- Policy Briefs
On February 2, Iran joined the exclusive club of countries that have succeeded in placing a satellite in orbit. Iran launched its Omid satellite atop a two-stage rocket, the Safir-2, from Iran's space center in the Semnan Province, southeast of Tehran. The launch has alarmed the world because the same rocket Iran used to propel its satellite could also deliver warheads over considerable distances. Iran has dismissed these concerns; Foreign Minister Manouchehr Mottaki stated that "Iran's satellite technology is for purely peaceful purposes and to meet the needs of the country."
There is some debate surrounding the technical specifications of the Safir-2, including the specific type of fuel used, and the extent to which Iran relied on foreign technology. The Safir-2 is reportedly about 22 meters long, has a diameter of 1.25 meters and weighs 26,000 kg. The Omid weighs approximately 25 kg. A nuclear warhead would weigh far more than the Omid. Private analysts estimate that the rocket could travel about 2,500 km if employed as a strategic missile. There is also a question about the accuracy of the rocket if used as a missile. Iran's smaller Shahab-3 rocket, on which the Safir-2's first stage may be based, is considered to have low accuracy as a missile.
Pictures of the Safir-2 prior to launch are available here.
Read reactions and analysis from around the world:
Vice Chairman of the Joint Chiefs of Staff James E. Cartwright suggests that we should worry about Iran's space program, despite the "rudimentary" technology used in the Omid launch, 2-10-09.
U.S. State Department acting spokesman Robert Wood acknowledges the continuing threat posed by Iran, 2-3-09.
German Foreign Minister Frank-Walter Steinmeier fears Iran's progress in missile technology, 2-3-09.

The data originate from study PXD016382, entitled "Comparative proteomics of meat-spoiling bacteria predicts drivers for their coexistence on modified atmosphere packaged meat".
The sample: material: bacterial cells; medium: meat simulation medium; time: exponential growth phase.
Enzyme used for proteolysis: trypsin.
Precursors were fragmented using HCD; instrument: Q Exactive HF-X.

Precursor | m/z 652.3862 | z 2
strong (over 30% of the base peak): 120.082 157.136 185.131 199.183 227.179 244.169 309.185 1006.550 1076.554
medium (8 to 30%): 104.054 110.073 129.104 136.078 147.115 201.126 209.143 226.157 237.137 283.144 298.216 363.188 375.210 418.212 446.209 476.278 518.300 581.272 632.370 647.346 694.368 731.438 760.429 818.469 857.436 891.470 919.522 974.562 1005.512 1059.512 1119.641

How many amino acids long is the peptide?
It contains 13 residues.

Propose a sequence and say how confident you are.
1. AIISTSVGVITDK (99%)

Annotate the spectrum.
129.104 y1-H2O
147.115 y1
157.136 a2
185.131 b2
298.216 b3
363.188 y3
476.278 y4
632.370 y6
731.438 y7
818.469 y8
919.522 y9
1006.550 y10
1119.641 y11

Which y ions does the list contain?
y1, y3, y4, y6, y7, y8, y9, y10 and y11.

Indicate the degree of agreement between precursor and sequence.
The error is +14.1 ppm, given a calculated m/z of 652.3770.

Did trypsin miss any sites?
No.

Canadian Foreign Minister Lawrence Cannon comments on the international security implications of Iran's new satellite technology, 2-4-09.
Israeli Defense Minister Ehud Barak said: "The Iranian satellite is a technological achievement for the Iranians and a first step towards proving their military and intelligence capabilities. This is another reason for community to tighten and increase sanctions against Iran." Yaakov Katz and the Associated Press, the Jerusalem Post, 2-4-09.
U.K. Minister for the Middle East Bill Rammell says: "This test underlines and illustrates our serious concerns about Iran's intentions [...] There are dual applications for satellite launching technology in Iran's ballistic missile program." Nasser Karimi, the Associated Press, 2-3-09.
Eric Chevallier, French Ministry of Foreign Affairs spokesman, said: "The launch of this satellite worries us. We can't help but link this to the very serious concerns about the development of military nuclear capability." Chevallier also noted the "strong similarity" between ballistic missile technology and the rocket used in the Omid launch. Valentina Pop, euobserver.com, 2-3-09.
The New York Times reports on the significance of Iran's first successful satellite launch, 2-3-09.
Arms Control Wonk explains the technology of the Omid satellite, 2-3-09.
Arms Control Wonk questions the use of a two-stage Safir missile in the Omid launch, 2-6-09.
GlobalSecurity.org examines the Iranian satellite program, 1-27-09.